The Consumer Electronic Show, commonly known as CES, is now over. The thousands of reporters, bloggers, dealers, and buyers are slowly peeling out of las Vegas. The yearly event marks the new cycle of boom and bust that is the consumer electronic market with many items destined to be seen toward the middle of the year or not at all.
CES is one of those events that everyone says you should do once just to experience, like the San Diego Comic-Con. Except there is more bitching about it than anything. It is considered a big deal in consumer technology and that’s why they go. The reality is the show is more for connections, deal making, and selling than it is for the front page of the Verge or Engadget. Much of the show won’t and can’t be covered; there is literally too much to see. Beyond the big names there are thousands of smaller companies and start-ups trying to sell their products to potential buyers. Retailers of all stripes come to see potential goods. And of course in between there are deals being made.
This year’s CES was a bit of repeat of last years. For the past three or four years there has been a shift away from computers and gadgets to items like televisions and cars. This year was no exception. Its not to say that there was nothing new on the PC and phone front (more later) but it clear TVs and Cars are getting more attention.
If I were to summarize CES it would be 4K, Sensors, and Car tech. The big news around televisions was 4K. 4K is just the next step beyond HD (high definition) and replaces 3-D as the new flavor of the month. However while 3-D felt and landed onto the market like a gimmick, 4K looks to be a true upgrade. 4K was so ubiquitous this year it even ended up on a few laptops and computer monitors. The second big thing was sensors (and honestly the “Internet of Things” which are made up of sensors). This year everything had a sensor and almost everyone a sensor platform. SONY introduced
Lastly the biggest thing in cars were how much of them would contain computers. Chip maker NVIDIA announced their K1 chip which in addition to running on tablets and phones would run in cars. Potentially bigger news was the announcement by Google and select car makers of the Open Automotive Alliance which would bring the Android OS into cars as the on board information system.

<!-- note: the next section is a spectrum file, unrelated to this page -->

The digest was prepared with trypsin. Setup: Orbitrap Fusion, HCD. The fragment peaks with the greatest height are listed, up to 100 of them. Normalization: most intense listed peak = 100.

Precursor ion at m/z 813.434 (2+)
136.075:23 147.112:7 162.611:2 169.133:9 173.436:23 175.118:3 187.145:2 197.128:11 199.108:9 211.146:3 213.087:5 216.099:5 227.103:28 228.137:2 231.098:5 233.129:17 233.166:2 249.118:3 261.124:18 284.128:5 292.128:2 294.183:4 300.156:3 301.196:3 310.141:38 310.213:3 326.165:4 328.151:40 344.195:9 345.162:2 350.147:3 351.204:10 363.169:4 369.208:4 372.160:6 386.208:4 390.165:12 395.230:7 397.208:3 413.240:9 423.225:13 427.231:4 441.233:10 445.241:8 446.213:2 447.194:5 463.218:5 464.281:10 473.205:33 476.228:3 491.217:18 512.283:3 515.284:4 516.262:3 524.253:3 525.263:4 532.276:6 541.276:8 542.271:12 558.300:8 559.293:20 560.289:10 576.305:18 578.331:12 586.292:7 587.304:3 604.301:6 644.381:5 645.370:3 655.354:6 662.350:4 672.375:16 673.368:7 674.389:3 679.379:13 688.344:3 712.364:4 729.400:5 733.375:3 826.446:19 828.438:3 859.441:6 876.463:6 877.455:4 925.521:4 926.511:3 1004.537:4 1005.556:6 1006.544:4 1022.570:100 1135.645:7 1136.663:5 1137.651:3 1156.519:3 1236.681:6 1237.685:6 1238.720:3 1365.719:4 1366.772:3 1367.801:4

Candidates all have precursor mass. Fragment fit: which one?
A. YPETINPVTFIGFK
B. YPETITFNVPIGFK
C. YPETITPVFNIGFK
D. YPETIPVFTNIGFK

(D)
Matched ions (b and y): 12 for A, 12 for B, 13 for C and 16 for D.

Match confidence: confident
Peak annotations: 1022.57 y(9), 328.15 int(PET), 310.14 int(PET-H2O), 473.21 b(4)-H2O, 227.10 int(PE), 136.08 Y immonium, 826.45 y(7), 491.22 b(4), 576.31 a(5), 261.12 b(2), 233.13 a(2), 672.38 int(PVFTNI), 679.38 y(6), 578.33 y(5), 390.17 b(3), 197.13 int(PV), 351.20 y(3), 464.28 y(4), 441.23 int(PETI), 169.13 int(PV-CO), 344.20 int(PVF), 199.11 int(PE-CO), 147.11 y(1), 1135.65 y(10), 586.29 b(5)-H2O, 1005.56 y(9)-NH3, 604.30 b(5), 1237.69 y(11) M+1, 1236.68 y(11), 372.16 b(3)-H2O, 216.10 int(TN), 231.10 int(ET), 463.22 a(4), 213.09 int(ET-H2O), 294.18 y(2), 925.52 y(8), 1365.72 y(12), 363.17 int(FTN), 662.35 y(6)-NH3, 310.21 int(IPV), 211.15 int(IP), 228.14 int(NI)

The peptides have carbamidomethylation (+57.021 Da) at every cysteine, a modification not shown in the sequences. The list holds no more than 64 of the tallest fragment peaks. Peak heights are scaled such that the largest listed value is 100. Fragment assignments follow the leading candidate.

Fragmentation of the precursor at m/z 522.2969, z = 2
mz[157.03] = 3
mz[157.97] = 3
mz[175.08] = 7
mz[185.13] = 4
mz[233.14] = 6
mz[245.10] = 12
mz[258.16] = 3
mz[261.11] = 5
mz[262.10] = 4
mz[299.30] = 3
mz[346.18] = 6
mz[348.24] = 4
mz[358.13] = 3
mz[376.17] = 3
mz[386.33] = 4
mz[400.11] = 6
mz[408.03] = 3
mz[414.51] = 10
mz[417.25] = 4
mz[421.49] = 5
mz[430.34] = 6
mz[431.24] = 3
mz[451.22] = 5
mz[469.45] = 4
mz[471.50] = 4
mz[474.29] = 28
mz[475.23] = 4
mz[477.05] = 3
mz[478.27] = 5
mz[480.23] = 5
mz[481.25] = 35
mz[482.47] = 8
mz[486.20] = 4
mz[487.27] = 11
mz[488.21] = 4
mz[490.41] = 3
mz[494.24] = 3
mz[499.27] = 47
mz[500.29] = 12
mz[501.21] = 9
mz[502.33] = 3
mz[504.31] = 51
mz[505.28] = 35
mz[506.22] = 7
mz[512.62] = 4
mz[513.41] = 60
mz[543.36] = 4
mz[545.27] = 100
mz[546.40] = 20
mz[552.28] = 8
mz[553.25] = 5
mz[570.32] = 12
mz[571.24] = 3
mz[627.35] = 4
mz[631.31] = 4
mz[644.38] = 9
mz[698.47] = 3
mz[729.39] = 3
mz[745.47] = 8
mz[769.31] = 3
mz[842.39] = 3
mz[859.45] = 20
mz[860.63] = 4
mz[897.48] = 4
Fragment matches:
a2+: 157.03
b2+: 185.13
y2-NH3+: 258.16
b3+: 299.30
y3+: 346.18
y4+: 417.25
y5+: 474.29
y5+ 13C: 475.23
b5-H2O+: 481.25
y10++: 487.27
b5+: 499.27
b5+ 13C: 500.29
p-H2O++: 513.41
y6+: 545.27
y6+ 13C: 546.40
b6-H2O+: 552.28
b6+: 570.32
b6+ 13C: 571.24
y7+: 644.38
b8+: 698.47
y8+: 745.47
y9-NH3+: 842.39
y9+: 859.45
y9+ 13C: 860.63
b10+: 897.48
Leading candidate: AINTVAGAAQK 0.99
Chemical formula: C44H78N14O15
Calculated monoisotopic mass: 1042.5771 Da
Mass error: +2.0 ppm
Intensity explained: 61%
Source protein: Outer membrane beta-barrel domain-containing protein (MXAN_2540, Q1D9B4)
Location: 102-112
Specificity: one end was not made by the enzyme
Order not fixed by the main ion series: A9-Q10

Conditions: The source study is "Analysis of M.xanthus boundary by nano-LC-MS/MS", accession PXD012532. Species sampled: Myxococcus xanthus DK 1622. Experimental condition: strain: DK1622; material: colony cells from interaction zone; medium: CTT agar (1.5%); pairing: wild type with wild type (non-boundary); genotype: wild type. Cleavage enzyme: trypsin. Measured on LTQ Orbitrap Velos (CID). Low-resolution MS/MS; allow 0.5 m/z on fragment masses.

On the PC and phone front Android and Chrome make further inroads with PC makers and chip vendors. Both AMD and Intel announced initiatives to bring Android apps to Windows. HP and Lenovo both introduced devices running Android aimed at businesses and consumers in unusual packages (All in Ones). As usual there were new Android phones and tablets announced. Asus is bringing it PadPhone line of phone/tablet hybrids with ATT along with a new line of ZenPhones with a new customized skin for Android. SONY will bring their Xperia Z line of phones to the US with the Z1 S and the Z1 Compact. SONY also announced their long awaited game streaming service called PlayStation Now which covers everything in the SONY roster except their laptops and PCs. Samsung announced Pro versions of their Note and Tab devices which now run a new skin called Magazine UX and looks a lot like Microsoft’s Metro interface. A number of Windows devices were announced including 4K workstations by Toshiba, an interesting Ultrabook by LG, and an 8.3 inch Lenovo tablet under its ThinkPad line. Valve finally introduced their SteamBox platform along with 13 partners in a short presentation.
Beyond gadgets Yahoo showed of its plan to recreate itself in Vegas. Yahoo chief Melissa Meyer trotted out Katie Couric, former Times columnist David Pogue, and even SNL’s latest to show off new services by the Internet pioneer. Yahoo introduced new “web magazines” for food and technology, a new news app for iOS and new ad models based on Tumblr.
There was more but this was a fast walk through the the things I found interesting. Thanks for reading.